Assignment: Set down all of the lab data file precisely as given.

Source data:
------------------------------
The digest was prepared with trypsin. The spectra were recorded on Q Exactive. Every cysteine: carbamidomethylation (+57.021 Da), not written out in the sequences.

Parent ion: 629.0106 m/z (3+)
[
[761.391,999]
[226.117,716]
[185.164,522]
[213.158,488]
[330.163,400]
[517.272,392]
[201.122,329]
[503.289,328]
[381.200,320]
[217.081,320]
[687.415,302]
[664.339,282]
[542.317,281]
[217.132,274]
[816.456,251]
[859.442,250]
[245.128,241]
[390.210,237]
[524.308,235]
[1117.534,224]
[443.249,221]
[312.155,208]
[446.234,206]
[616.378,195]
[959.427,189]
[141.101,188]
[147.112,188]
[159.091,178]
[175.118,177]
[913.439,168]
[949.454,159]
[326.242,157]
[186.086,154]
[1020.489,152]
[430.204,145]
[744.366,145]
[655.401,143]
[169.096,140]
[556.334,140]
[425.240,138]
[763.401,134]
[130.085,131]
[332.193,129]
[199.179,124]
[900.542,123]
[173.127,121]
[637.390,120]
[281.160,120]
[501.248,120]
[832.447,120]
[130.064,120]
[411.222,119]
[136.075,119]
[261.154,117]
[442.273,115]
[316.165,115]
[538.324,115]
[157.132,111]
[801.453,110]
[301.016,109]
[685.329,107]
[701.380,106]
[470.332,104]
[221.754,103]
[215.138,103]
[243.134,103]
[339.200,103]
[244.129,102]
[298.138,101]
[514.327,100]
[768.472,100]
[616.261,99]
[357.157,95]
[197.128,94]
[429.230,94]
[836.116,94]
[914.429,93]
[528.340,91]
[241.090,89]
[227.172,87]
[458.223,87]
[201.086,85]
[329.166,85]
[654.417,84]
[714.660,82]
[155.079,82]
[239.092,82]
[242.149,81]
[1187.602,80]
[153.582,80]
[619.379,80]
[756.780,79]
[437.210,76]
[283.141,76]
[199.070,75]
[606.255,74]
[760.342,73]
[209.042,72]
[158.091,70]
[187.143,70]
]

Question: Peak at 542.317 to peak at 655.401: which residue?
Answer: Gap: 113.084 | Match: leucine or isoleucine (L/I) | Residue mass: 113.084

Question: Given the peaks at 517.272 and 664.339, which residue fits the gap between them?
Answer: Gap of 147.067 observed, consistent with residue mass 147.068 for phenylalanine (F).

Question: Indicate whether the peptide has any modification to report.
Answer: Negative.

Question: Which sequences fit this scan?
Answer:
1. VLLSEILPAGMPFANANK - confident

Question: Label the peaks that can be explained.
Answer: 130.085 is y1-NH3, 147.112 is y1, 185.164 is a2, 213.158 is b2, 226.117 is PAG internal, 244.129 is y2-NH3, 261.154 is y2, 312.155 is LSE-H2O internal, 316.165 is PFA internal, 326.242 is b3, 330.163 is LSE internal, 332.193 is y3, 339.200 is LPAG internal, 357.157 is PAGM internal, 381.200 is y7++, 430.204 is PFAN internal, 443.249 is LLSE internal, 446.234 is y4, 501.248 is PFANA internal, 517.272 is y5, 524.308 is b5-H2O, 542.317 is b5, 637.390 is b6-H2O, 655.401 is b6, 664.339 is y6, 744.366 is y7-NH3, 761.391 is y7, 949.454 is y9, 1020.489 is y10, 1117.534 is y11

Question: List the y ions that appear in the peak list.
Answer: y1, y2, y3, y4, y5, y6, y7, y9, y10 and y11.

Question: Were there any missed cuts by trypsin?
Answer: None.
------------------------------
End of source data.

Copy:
The digest was prepared with trypsin. The spectra were recorded on Q Exactive. Every cysteine: carbamidomethylation (+57.021 Da), not written out in the sequences.

Parent ion: 629.0106 m/z (3+)
[
[761.391,999]
[226.117,716]
[185.164,522]
[213.158,488]
[330.163,400]
[517.272,392]
[201.122,329]
[503.289,328]
[381.200,320]
[217.081,320]
[687.415,302]
[664.339,282]
[542.317,281]
[217.132,274]
[816.456,251]
[859.442,250]
[245.128,241]
[390.210,237]
[524.308,235]
[1117.534,224]
[443.249,221]
[312.155,208]
[446.234,206]
[616.378,195]
[959.427,189]
[141.101,188]
[147.112,188]
[159.091,178]
[175.118,177]
[913.439,168]
[949.454,159]
[326.242,157]
[186.086,154]
[1020.489,152]
[430.204,145]
[744.366,145]
[655.401,143]
[169.096,140]
[556.334,140]
[425.240,138]
[763.401,134]
[130.085,131]
[332.193,129]
[199.179,124]
[900.542,123]
[173.127,121]
[637.390,120]
[281.160,120]
[501.248,120]
[832.447,120]
[130.064,120]
[411.222,119]
[136.075,119]
[261.154,117]
[442.273,115]
[316.165,115]
[538.324,115]
[157.132,111]
[801.453,110]
[301.016,109]
[685.329,107]
[701.380,106]
[470.332,104]
[221.754,103]
[215.138,103]
[243.134,103]
[339.200,103]
[244.129,102]
[298.138,101]
[514.327,100]
[768.472,100]
[616.261,99]
[357.157,95]
[197.128,94]
[429.230,94]
[836.116,94]
[914.429,93]
[528.340,91]
[241.090,89]
[227.172,87]
[458.223,87]
[201.086,85]
[329.166,85]
[654.417,84]
[714.660,82]
[155.079,82]
[239.092,82]
[242.149,81]
[1187.602,80]
[153.582,80]
[619.379,80]
[756.780,79]
[437.210,76]
[283.141,76]
[199.070,75]
[606.255,74]
[760.342,73]
[209.042,72]
[158.091,70]
[187.143,70]
]

Question: Peak at 542.317 to peak at 655.401: which residue?
Answer: Gap: 113.084 | Match: leucine or isoleucine (L/I) | Residue mass: 113.084

Question: Given the peaks at 517.272 and 664.339, which residue fits the gap between them?
Answer: Gap of 147.067 observed, consistent with residue mass 147.068 for phenylalanine (F).

Question: Indicate whether the peptide has any modification to report.
Answer: Negative.

Question: Which sequences fit this scan?
Answer:
1. VLLSEILPAGMPFANANK - confident

Question: Label the peaks that can be explained.
Answer: 130.085 is y1-NH3, 147.112 is y1, 185.164 is a2, 213.158 is b2, 226.117 is PAG internal, 244.129 is y2-NH3, 261.154 is y2, 312.155 is LSE-H2O internal, 316.165 is PFA internal, 326.242 is b3, 330.163 is LSE internal, 332.193 is y3, 339.200 is LPAG internal, 357.157 is PAGM internal, 381.200 is y7++, 430.204 is PFAN internal, 443.249 is LLSE internal, 446.234 is y4, 501.248 is PFANA internal, 517.272 is y5, 524.308 is b5-H2O, 542.317 is b5, 637.390 is b6-H2O, 655.401 is b6, 664.339 is y6, 744.366 is y7-NH3, 761.391 is y7, 949.454 is y9, 1020.489 is y10, 1117.534 is y11

Question: List the y ions that appear in the peak list.
Answer: y1, y2, y3, y4, y5, y6, y7, y9, y10 and y11.

Question: Were there any missed cuts by trypsin?
Answer: None.